70 Years Ago This Month
By Douglas W. Jacobson
“This sin will haunt humanity to the end of time. It does haunt me. And I want it to be so.”
– Jan Karski, in a 1981 address to American military officers who had liberated concentration camps
Jan Karski ( born Jan Kozielewski) was born in 1914 in Lodz. He was raised as a catholic, educated at the University of Lwow and served in diplomatic posts in Germany, Switzerland, and the United Kingdom. When the war broke out in 1939 he served as an officer in an artillery unit in eastern Poland, was captured by the Russians but escaped en-route to a POW camp. He found his way to Warsaw where he joined the Home Army and adopted the noms de guerre, Jan Karski, which later became his legal name.
In early 1940, Karski organized courier units to carry dispatches from Warsaw to the Polish Government-in Exile in Paris. On one such trip Karski was arrested by the Gestapo in the Tatra mountains and tortured. Fearful that he would give away secrets to the enemy, Karski attempted suicide by slashing his wrists. The attempt failed and he was hospitalized. Again, he escaped and made his way back to Warsaw.
In 1942, Karski was selected for a secret mission to deliver information about Nazi atrocities to Polish Prime Minister Sikorski in London. In order to see first-hand what was happening, Karski contacted Jewish underground leaders who smuggled him into the Warsaw Ghetto. There he witnessed the human tragedy that would haunt him to the end of his days. Karski would later report that one of the Jewish leaders who escorted him through the Ghetto kept repeating, “Remember this.”
Not yet satisfied that he understood the full extent of the atrocities, Karski travelled to Izbica where a member of the local underground outfitted him in the uniform of a Ukrainian guard. He was led to an area cordoned off with barbed wire where hundreds of Jews from Czechoslovakia were being beaten, robbed and hoarded into railroad boxcars bound for the extermination camp at Belzec.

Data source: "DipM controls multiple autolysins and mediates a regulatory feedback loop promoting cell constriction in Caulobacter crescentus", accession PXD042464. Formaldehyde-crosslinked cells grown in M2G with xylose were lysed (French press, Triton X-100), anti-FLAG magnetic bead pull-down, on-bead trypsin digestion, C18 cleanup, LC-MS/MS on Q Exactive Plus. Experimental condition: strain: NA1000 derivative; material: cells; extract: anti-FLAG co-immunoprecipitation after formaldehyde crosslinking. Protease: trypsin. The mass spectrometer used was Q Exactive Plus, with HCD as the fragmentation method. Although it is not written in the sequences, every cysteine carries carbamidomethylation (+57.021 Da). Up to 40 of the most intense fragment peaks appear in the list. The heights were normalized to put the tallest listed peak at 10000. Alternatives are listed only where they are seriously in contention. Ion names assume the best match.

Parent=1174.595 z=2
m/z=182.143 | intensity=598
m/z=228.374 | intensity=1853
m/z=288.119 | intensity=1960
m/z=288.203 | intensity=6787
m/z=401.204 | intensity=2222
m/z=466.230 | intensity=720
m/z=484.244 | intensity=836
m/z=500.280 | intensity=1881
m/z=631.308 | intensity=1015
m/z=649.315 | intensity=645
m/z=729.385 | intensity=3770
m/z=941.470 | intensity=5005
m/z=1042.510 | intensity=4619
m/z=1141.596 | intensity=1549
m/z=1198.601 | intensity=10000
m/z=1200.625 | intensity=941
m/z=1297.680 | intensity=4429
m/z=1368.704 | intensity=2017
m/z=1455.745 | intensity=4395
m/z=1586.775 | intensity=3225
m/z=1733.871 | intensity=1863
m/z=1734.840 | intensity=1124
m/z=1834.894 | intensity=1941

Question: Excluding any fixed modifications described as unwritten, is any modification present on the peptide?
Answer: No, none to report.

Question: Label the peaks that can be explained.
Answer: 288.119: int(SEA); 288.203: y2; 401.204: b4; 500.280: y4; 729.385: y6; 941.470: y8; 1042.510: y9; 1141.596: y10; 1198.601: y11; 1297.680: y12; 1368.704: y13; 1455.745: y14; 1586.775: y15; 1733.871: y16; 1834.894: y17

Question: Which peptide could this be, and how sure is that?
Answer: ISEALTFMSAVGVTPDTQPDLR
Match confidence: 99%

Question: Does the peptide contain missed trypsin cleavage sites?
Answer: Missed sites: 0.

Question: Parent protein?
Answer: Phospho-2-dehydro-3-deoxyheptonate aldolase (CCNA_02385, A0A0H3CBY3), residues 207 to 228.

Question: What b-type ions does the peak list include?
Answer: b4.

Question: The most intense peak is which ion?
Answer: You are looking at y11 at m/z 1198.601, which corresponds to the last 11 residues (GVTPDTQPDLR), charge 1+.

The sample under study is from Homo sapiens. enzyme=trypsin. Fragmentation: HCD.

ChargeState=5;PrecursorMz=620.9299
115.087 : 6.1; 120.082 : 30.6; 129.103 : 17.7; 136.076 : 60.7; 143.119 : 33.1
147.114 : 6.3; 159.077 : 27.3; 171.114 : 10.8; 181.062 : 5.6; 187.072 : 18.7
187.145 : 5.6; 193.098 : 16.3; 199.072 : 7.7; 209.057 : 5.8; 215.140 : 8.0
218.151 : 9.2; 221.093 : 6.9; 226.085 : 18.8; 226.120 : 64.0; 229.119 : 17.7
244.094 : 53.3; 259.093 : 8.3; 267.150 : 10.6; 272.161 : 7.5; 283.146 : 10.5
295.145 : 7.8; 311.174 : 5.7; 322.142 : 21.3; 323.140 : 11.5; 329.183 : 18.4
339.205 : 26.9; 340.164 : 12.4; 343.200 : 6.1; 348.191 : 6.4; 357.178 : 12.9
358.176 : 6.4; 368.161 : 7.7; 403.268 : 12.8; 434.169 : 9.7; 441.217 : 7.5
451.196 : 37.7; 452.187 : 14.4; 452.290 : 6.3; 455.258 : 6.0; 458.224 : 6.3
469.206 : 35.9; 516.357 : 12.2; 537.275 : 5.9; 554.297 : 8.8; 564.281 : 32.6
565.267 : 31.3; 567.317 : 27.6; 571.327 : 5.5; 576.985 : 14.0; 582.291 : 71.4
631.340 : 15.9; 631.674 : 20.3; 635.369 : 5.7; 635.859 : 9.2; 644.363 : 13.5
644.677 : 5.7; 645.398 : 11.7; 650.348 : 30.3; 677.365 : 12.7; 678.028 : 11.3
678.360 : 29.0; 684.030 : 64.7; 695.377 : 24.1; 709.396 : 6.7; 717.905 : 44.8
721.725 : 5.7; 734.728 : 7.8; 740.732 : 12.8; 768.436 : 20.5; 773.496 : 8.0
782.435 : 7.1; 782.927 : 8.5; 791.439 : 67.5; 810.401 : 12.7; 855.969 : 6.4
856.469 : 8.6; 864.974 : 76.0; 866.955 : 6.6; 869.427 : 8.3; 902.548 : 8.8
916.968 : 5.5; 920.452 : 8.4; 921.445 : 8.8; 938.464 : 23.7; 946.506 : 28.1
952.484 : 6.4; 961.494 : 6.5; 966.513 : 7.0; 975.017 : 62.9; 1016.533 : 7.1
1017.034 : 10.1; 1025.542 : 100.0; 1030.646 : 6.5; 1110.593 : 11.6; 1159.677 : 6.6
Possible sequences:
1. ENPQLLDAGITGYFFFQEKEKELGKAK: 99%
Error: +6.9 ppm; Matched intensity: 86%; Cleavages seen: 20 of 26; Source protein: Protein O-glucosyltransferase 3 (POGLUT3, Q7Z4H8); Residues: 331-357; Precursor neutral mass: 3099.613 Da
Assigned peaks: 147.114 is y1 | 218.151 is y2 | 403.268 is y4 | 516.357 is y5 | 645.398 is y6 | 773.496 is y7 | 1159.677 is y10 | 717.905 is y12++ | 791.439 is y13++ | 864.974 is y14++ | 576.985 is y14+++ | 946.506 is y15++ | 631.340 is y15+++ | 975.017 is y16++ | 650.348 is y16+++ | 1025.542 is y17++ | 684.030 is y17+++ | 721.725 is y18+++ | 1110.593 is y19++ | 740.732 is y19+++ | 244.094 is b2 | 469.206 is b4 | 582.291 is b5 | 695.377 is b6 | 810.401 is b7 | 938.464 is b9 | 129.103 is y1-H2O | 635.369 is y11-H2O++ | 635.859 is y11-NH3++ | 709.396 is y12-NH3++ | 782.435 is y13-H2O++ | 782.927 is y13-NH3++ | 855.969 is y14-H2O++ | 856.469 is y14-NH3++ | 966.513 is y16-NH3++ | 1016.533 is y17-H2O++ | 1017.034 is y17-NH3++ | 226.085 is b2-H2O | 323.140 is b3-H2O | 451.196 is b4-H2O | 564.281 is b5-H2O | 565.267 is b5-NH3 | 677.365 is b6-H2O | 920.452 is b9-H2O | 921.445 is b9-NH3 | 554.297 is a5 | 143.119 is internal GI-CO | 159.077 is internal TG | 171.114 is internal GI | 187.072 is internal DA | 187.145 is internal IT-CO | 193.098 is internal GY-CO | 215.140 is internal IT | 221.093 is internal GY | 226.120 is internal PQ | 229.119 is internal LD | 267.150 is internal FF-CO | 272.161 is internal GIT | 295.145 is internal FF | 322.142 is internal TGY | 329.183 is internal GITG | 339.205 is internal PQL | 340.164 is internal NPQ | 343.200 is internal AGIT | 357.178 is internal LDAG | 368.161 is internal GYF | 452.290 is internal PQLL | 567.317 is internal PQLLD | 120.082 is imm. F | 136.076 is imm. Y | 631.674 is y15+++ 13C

Returning to Warsaw, Karski prepared for the covert mission to London. He was given a key whose soldered shaft contained hundreds of microfilm documents. He had several teeth pulled so that his jaw would swell and provide an excuse for being unable to speak clearly if he were questioned along the way. Travelling with forged identification papers, Karski journeyed by train to Berlin, then through Vichy France to Spain, where he was taken to Gibraltar and finally to London.
In London, Karski turned over the microfilm documents and reported the atrocities to numerous officials, including Polish Prime Minister Sikorski, and British Foreign Secretary, Anthony Eden. Karski then travelled to the United States where he reported to President Franklin Roosevelt, urging, as he had in London, for Allied action to stop the mass genocide against the Jews.
In the US, Karski also met with Secretary of State, Cordell Hull, William Donovan the first leader of the OSS, and Supreme Court Justice, Felix Frankfurter, himself a Jew. Following his meeting with Karski, Frankfurter uttered the now infamous words, “I didn’t say he was lying, I said I didn’t believe him.”
Unable to return to Poland because his identity had become known, Karski remained in the United States where he continued his efforts to end the holocaust. He gave radio interviews, wrote articles for newspapers and magazines, and in 1944 documented his experiences in the book, Story of a Secret State.
After the war, Karski received a doctorate in Foreign Affairs from Georgetown University where he taught until his retirement. In 1965 he married Pola Nirenska, a Polish Jew whose family had all perished in the holocaust. Pola committed suicide in 1992. In 1994, Karski was made an honorary citizen of Israel and a tree bearing his name was planted in the Alley of the Righteous Among Nations. Karski died in Washington D.C. in 2000.
Douglas W. Jacobson is the Polish-American author of the award-winning book, NIGHT OF FLAMES: A Novel of World War Two. Mr. Jacobson has been a frequent contributor to this newspaper and has written a second historical novel set in Poland in World War Two, THE KATYN ORDER, which will be released in May, 2011.